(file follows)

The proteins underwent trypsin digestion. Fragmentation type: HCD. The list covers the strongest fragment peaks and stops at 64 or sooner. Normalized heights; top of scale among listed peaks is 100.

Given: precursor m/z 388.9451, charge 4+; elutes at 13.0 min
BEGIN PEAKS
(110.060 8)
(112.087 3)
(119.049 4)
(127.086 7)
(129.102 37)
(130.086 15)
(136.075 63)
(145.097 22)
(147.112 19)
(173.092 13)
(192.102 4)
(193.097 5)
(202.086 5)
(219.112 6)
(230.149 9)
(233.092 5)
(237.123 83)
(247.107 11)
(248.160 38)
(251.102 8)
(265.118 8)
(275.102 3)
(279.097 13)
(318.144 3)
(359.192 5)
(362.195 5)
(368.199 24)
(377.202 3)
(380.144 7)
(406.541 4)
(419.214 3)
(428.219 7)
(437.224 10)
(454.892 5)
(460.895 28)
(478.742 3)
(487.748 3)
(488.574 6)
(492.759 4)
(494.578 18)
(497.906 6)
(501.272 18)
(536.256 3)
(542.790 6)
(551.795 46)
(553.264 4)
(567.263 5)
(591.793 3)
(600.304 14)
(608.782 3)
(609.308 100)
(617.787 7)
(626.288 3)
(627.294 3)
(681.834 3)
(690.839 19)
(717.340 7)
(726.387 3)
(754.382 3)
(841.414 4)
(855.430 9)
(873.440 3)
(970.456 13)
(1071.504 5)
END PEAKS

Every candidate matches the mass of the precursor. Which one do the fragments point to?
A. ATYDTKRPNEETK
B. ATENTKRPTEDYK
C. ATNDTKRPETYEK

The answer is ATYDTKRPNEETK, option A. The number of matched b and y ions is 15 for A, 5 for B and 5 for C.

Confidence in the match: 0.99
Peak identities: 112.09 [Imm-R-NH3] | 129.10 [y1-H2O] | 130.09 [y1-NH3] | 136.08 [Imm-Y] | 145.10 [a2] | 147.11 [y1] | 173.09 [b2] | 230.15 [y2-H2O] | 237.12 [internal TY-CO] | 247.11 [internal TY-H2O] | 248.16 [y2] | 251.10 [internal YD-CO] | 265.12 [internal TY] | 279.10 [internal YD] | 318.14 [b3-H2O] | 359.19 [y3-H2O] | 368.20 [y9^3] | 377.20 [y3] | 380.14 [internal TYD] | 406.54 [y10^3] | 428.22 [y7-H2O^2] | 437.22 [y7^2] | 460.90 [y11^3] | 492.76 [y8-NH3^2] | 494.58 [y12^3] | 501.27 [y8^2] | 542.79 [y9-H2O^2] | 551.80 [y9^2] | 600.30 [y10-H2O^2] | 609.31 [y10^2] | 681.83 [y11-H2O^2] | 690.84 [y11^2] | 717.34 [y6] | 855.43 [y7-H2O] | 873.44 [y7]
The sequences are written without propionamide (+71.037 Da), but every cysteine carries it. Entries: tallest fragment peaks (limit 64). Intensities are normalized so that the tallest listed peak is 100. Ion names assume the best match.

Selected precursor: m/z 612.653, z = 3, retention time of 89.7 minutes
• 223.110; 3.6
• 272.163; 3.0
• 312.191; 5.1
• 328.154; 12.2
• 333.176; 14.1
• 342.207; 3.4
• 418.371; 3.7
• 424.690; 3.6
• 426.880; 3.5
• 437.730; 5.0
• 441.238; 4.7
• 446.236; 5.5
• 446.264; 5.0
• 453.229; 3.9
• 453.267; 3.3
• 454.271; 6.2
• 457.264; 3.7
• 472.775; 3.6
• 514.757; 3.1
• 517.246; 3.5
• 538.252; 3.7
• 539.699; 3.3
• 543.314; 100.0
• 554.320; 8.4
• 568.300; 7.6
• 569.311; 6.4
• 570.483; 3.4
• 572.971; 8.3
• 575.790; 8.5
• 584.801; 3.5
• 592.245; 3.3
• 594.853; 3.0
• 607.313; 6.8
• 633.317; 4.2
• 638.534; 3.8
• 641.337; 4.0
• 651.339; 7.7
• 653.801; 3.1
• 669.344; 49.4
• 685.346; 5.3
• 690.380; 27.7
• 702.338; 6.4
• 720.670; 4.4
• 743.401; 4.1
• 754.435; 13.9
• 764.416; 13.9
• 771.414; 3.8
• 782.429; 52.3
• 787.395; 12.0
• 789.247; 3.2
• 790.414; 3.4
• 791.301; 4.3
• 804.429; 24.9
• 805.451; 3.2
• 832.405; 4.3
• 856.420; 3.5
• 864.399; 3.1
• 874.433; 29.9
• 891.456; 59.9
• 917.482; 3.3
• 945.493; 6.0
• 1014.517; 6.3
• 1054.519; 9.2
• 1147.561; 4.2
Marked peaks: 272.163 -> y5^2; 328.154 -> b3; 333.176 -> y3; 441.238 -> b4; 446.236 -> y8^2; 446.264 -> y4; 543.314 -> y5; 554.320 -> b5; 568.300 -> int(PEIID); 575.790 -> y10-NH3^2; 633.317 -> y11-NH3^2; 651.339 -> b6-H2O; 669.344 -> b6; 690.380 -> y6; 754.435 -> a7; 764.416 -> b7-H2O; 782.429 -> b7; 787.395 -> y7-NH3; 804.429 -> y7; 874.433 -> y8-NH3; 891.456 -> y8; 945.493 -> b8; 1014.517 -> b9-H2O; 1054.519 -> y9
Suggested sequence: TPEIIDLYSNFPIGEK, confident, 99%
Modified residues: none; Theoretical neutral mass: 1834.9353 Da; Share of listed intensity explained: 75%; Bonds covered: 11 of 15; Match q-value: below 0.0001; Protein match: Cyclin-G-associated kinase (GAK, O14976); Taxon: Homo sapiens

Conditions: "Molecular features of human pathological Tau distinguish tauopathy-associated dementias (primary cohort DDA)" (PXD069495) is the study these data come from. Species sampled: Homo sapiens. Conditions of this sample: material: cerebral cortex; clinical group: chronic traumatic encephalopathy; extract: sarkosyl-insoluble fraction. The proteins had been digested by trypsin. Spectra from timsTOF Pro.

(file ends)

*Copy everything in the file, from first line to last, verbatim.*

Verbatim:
The proteins underwent trypsin digestion. Fragmentation type: HCD. The list covers the strongest fragment peaks and stops at 64 or sooner. Normalized heights; top of scale among listed peaks is 100.

Given: precursor m/z 388.9451, charge 4+; elutes at 13.0 min
BEGIN PEAKS
(110.060 8)
(112.087 3)
(119.049 4)
(127.086 7)
(129.102 37)
(130.086 15)
(136.075 63)
(145.097 22)
(147.112 19)
(173.092 13)
(192.102 4)
(193.097 5)
(202.086 5)
(219.112 6)
(230.149 9)
(233.092 5)
(237.123 83)
(247.107 11)
(248.160 38)
(251.102 8)
(265.118 8)
(275.102 3)
(279.097 13)
(318.144 3)
(359.192 5)
(362.195 5)
(368.199 24)
(377.202 3)
(380.144 7)
(406.541 4)
(419.214 3)
(428.219 7)
(437.224 10)
(454.892 5)
(460.895 28)
(478.742 3)
(487.748 3)
(488.574 6)
(492.759 4)
(494.578 18)
(497.906 6)
(501.272 18)
(536.256 3)
(542.790 6)
(551.795 46)
(553.264 4)
(567.263 5)
(591.793 3)
(600.304 14)
(608.782 3)
(609.308 100)
(617.787 7)
(626.288 3)
(627.294 3)
(681.834 3)
(690.839 19)
(717.340 7)
(726.387 3)
(754.382 3)
(841.414 4)
(855.430 9)
(873.440 3)
(970.456 13)
(1071.504 5)
END PEAKS

Every candidate matches the mass of the precursor. Which one do the fragments point to?
A. ATYDTKRPNEETK
B. ATENTKRPTEDYK
C. ATNDTKRPETYEK

The answer is ATYDTKRPNEETK, option A. The number of matched b and y ions is 15 for A, 5 for B and 5 for C.

Confidence in the match: 0.99
Peak identities: 112.09 [Imm-R-NH3] | 129.10 [y1-H2O] | 130.09 [y1-NH3] | 136.08 [Imm-Y] | 145.10 [a2] | 147.11 [y1] | 173.09 [b2] | 230.15 [y2-H2O] | 237.12 [internal TY-CO] | 247.11 [internal TY-H2O] | 248.16 [y2] | 251.10 [internal YD-CO] | 265.12 [internal TY] | 279.10 [internal YD] | 318.14 [b3-H2O] | 359.19 [y3-H2O] | 368.20 [y9^3] | 377.20 [y3] | 380.14 [internal TYD] | 406.54 [y10^3] | 428.22 [y7-H2O^2] | 437.22 [y7^2] | 460.90 [y11^3] | 492.76 [y8-NH3^2] | 494.58 [y12^3] | 501.27 [y8^2] | 542.79 [y9-H2O^2] | 551.80 [y9^2] | 600.30 [y10-H2O^2] | 609.31 [y10^2] | 681.83 [y11-H2O^2] | 690.84 [y11^2] | 717.34 [y6] | 855.43 [y7-H2O] | 873.44 [y7]
The sequences are written without propionamide (+71.037 Da), but every cysteine carries it. Entries: tallest fragment peaks (limit 64). Intensities are normalized so that the tallest listed peak is 100. Ion names assume the best match.

Selected precursor: m/z 612.653, z = 3, retention time of 89.7 minutes
• 223.110; 3.6
• 272.163; 3.0
• 312.191; 5.1
• 328.154; 12.2
• 333.176; 14.1
• 342.207; 3.4
• 418.371; 3.7
• 424.690; 3.6
• 426.880; 3.5
• 437.730; 5.0
• 441.238; 4.7
• 446.236; 5.5
• 446.264; 5.0
• 453.229; 3.9
• 453.267; 3.3
• 454.271; 6.2
• 457.264; 3.7
• 472.775; 3.6
• 514.757; 3.1
• 517.246; 3.5
• 538.252; 3.7
• 539.699; 3.3
• 543.314; 100.0
• 554.320; 8.4
• 568.300; 7.6
• 569.311; 6.4
• 570.483; 3.4
• 572.971; 8.3
• 575.790; 8.5
• 584.801; 3.5
• 592.245; 3.3
• 594.853; 3.0
• 607.313; 6.8
• 633.317; 4.2
• 638.534; 3.8
• 641.337; 4.0
• 651.339; 7.7
• 653.801; 3.1
• 669.344; 49.4
• 685.346; 5.3
• 690.380; 27.7
• 702.338; 6.4
• 720.670; 4.4
• 743.401; 4.1
• 754.435; 13.9
• 764.416; 13.9
• 771.414; 3.8
• 782.429; 52.3
• 787.395; 12.0
• 789.247; 3.2
• 790.414; 3.4
• 791.301; 4.3
• 804.429; 24.9
• 805.451; 3.2
• 832.405; 4.3
• 856.420; 3.5
• 864.399; 3.1
• 874.433; 29.9
• 891.456; 59.9
• 917.482; 3.3
• 945.493; 6.0
• 1014.517; 6.3
• 1054.519; 9.2
• 1147.561; 4.2
Marked peaks: 272.163 -> y5^2; 328.154 -> b3; 333.176 -> y3; 441.238 -> b4; 446.236 -> y8^2; 446.264 -> y4; 543.314 -> y5; 554.320 -> b5; 568.300 -> int(PEIID); 575.790 -> y10-NH3^2; 633.317 -> y11-NH3^2; 651.339 -> b6-H2O; 669.344 -> b6; 690.380 -> y6; 754.435 -> a7; 764.416 -> b7-H2O; 782.429 -> b7; 787.395 -> y7-NH3; 804.429 -> y7; 874.433 -> y8-NH3; 891.456 -> y8; 945.493 -> b8; 1014.517 -> b9-H2O; 1054.519 -> y9
Suggested sequence: TPEIIDLYSNFPIGEK, confident, 99%
Modified residues: none; Theoretical neutral mass: 1834.9353 Da; Share of listed intensity explained: 75%; Bonds covered: 11 of 15; Match q-value: below 0.0001; Protein match: Cyclin-G-associated kinase (GAK, O14976); Taxon: Homo sapiens

Conditions: "Molecular features of human pathological Tau distinguish tauopathy-associated dementias (primary cohort DDA)" (PXD069495) is the study these data come from. Species sampled: Homo sapiens. Conditions of this sample: material: cerebral cortex; clinical group: chronic traumatic encephalopathy; extract: sarkosyl-insoluble fraction. The proteins had been digested by trypsin. Spectra from timsTOF Pro.